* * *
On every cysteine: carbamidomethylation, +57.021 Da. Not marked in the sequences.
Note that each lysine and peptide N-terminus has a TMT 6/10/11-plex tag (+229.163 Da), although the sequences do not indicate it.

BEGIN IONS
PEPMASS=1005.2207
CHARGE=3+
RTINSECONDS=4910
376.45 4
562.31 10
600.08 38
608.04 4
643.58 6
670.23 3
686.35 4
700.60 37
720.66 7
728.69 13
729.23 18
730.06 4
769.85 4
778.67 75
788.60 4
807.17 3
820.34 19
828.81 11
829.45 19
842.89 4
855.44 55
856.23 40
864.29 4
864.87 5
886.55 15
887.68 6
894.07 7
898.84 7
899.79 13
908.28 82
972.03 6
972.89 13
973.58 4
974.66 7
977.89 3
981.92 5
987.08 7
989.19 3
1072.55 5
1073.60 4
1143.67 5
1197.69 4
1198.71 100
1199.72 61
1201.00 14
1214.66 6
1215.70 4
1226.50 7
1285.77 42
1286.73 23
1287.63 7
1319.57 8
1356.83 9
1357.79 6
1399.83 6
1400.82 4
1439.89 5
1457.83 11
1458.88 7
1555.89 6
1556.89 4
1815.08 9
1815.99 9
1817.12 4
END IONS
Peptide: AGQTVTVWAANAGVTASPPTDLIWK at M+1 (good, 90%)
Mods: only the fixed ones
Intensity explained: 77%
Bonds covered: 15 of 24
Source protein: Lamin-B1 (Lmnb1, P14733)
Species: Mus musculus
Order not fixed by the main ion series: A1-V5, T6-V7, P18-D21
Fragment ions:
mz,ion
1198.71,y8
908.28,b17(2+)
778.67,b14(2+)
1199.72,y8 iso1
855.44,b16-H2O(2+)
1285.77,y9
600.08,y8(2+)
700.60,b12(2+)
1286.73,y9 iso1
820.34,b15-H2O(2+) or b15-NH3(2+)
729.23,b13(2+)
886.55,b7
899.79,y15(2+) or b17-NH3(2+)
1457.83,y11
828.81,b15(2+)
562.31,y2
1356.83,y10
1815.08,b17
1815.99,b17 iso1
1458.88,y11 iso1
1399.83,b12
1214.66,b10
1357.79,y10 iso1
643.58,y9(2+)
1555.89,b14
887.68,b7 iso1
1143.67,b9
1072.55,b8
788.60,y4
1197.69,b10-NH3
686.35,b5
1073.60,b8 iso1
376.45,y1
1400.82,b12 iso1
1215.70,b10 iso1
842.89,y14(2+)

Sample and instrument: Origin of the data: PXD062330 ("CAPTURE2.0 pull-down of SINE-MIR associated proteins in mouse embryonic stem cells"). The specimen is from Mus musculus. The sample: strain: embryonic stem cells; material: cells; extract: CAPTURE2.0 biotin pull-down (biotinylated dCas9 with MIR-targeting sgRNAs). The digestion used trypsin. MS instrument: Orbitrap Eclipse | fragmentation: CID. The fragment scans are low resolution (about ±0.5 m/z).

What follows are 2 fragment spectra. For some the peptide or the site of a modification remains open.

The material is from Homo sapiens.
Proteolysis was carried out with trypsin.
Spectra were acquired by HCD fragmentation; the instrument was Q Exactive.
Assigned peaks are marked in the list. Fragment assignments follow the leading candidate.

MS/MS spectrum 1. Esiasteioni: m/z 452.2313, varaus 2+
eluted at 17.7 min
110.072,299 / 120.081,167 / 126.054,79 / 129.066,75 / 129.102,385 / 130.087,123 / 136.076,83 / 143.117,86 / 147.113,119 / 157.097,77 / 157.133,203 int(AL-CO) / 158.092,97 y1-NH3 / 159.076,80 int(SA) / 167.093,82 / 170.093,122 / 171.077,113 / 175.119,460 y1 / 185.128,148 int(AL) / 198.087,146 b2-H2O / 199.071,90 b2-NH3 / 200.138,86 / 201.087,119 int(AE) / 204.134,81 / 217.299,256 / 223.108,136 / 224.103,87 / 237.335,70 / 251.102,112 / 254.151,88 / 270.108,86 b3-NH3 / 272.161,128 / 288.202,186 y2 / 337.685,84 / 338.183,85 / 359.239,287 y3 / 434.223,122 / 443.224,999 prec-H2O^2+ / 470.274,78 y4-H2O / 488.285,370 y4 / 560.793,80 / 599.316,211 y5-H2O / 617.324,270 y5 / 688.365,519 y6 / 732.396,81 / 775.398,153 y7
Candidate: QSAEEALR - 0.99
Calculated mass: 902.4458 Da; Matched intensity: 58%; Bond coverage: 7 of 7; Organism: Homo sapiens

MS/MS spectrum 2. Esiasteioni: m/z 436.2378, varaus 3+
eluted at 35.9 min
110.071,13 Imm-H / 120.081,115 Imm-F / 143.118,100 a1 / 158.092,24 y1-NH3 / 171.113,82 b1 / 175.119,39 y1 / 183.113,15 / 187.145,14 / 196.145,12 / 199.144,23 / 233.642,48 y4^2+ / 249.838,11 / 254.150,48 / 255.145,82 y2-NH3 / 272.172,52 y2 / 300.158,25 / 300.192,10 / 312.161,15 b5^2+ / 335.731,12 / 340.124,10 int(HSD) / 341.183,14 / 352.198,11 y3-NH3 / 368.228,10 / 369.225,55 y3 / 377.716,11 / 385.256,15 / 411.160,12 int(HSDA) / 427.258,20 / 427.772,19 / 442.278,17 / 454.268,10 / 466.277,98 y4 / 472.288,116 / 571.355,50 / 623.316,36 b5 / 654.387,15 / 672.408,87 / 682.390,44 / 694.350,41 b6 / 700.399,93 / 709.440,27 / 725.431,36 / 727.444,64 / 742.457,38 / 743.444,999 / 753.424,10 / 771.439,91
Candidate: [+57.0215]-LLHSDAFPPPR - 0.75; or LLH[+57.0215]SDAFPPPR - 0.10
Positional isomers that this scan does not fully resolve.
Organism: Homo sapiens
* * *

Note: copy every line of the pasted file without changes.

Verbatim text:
On every cysteine: carbamidomethylation, +57.021 Da. Not marked in the sequences.
Note that each lysine and peptide N-terminus has a TMT 6/10/11-plex tag (+229.163 Da), although the sequences do not indicate it.

BEGIN IONS
PEPMASS=1005.2207
CHARGE=3+
RTINSECONDS=4910
376.45 4
562.31 10
600.08 38
608.04 4
643.58 6
670.23 3
686.35 4
700.60 37
720.66 7
728.69 13
729.23 18
730.06 4
769.85 4
778.67 75
788.60 4
807.17 3
820.34 19
828.81 11
829.45 19
842.89 4
855.44 55
856.23 40
864.29 4
864.87 5
886.55 15
887.68 6
894.07 7
898.84 7
899.79 13
908.28 82
972.03 6
972.89 13
973.58 4
974.66 7
977.89 3
981.92 5
987.08 7
989.19 3
1072.55 5
1073.60 4
1143.67 5
1197.69 4
1198.71 100
1199.72 61
1201.00 14
1214.66 6
1215.70 4
1226.50 7
1285.77 42
1286.73 23
1287.63 7
1319.57 8
1356.83 9
1357.79 6
1399.83 6
1400.82 4
1439.89 5
1457.83 11
1458.88 7
1555.89 6
1556.89 4
1815.08 9
1815.99 9
1817.12 4
END IONS
Peptide: AGQTVTVWAANAGVTASPPTDLIWK at M+1 (good, 90%)
Mods: only the fixed ones
Intensity explained: 77%
Bonds covered: 15 of 24
Source protein: Lamin-B1 (Lmnb1, P14733)
Species: Mus musculus
Order not fixed by the main ion series: A1-V5, T6-V7, P18-D21
Fragment ions:
mz,ion
1198.71,y8
908.28,b17(2+)
778.67,b14(2+)
1199.72,y8 iso1
855.44,b16-H2O(2+)
1285.77,y9
600.08,y8(2+)
700.60,b12(2+)
1286.73,y9 iso1
820.34,b15-H2O(2+) or b15-NH3(2+)
729.23,b13(2+)
886.55,b7
899.79,y15(2+) or b17-NH3(2+)
1457.83,y11
828.81,b15(2+)
562.31,y2
1356.83,y10
1815.08,b17
1815.99,b17 iso1
1458.88,y11 iso1
1399.83,b12
1214.66,b10
1357.79,y10 iso1
643.58,y9(2+)
1555.89,b14
887.68,b7 iso1
1143.67,b9
1072.55,b8
788.60,y4
1197.69,b10-NH3
686.35,b5
1073.60,b8 iso1
376.45,y1
1400.82,b12 iso1
1215.70,b10 iso1
842.89,y14(2+)

Sample and instrument: Origin of the data: PXD062330 ("CAPTURE2.0 pull-down of SINE-MIR associated proteins in mouse embryonic stem cells"). The specimen is from Mus musculus. The sample: strain: embryonic stem cells; material: cells; extract: CAPTURE2.0 biotin pull-down (biotinylated dCas9 with MIR-targeting sgRNAs). The digestion used trypsin. MS instrument: Orbitrap Eclipse | fragmentation: CID. The fragment scans are low resolution (about ±0.5 m/z).

What follows are 2 fragment spectra. For some the peptide or the site of a modification remains open.

The material is from Homo sapiens.
Proteolysis was carried out with trypsin.
Spectra were acquired by HCD fragmentation; the instrument was Q Exactive.
Assigned peaks are marked in the list. Fragment assignments follow the leading candidate.

MS/MS spectrum 1. Esiasteioni: m/z 452.2313, varaus 2+
eluted at 17.7 min
110.072,299 / 120.081,167 / 126.054,79 / 129.066,75 / 129.102,385 / 130.087,123 / 136.076,83 / 143.117,86 / 147.113,119 / 157.097,77 / 157.133,203 int(AL-CO) / 158.092,97 y1-NH3 / 159.076,80 int(SA) / 167.093,82 / 170.093,122 / 171.077,113 / 175.119,460 y1 / 185.128,148 int(AL) / 198.087,146 b2-H2O / 199.071,90 b2-NH3 / 200.138,86 / 201.087,119 int(AE) / 204.134,81 / 217.299,256 / 223.108,136 / 224.103,87 / 237.335,70 / 251.102,112 / 254.151,88 / 270.108,86 b3-NH3 / 272.161,128 / 288.202,186 y2 / 337.685,84 / 338.183,85 / 359.239,287 y3 / 434.223,122 / 443.224,999 prec-H2O^2+ / 470.274,78 y4-H2O / 488.285,370 y4 / 560.793,80 / 599.316,211 y5-H2O / 617.324,270 y5 / 688.365,519 y6 / 732.396,81 / 775.398,153 y7
Candidate: QSAEEALR - 0.99
Calculated mass: 902.4458 Da; Matched intensity: 58%; Bond coverage: 7 of 7; Organism: Homo sapiens

MS/MS spectrum 2. Esiasteioni: m/z 436.2378, varaus 3+
eluted at 35.9 min
110.071,13 Imm-H / 120.081,115 Imm-F / 143.118,100 a1 / 158.092,24 y1-NH3 / 171.113,82 b1 / 175.119,39 y1 / 183.113,15 / 187.145,14 / 196.145,12 / 199.144,23 / 233.642,48 y4^2+ / 249.838,11 / 254.150,48 / 255.145,82 y2-NH3 / 272.172,52 y2 / 300.158,25 / 300.192,10 / 312.161,15 b5^2+ / 335.731,12 / 340.124,10 int(HSD) / 341.183,14 / 352.198,11 y3-NH3 / 368.228,10 / 369.225,55 y3 / 377.716,11 / 385.256,15 / 411.160,12 int(HSDA) / 427.258,20 / 427.772,19 / 442.278,17 / 454.268,10 / 466.277,98 y4 / 472.288,116 / 571.355,50 / 623.316,36 b5 / 654.387,15 / 672.408,87 / 682.390,44 / 694.350,41 b6 / 700.399,93 / 709.440,27 / 725.431,36 / 727.444,64 / 742.457,38 / 743.444,999 / 753.424,10 / 771.439,91
Candidate: [+57.0215]-LLHSDAFPPPR - 0.75; or LLH[+57.0215]SDAFPPPR - 0.10
Positional isomers that this scan does not fully resolve.
Organism: Homo sapiens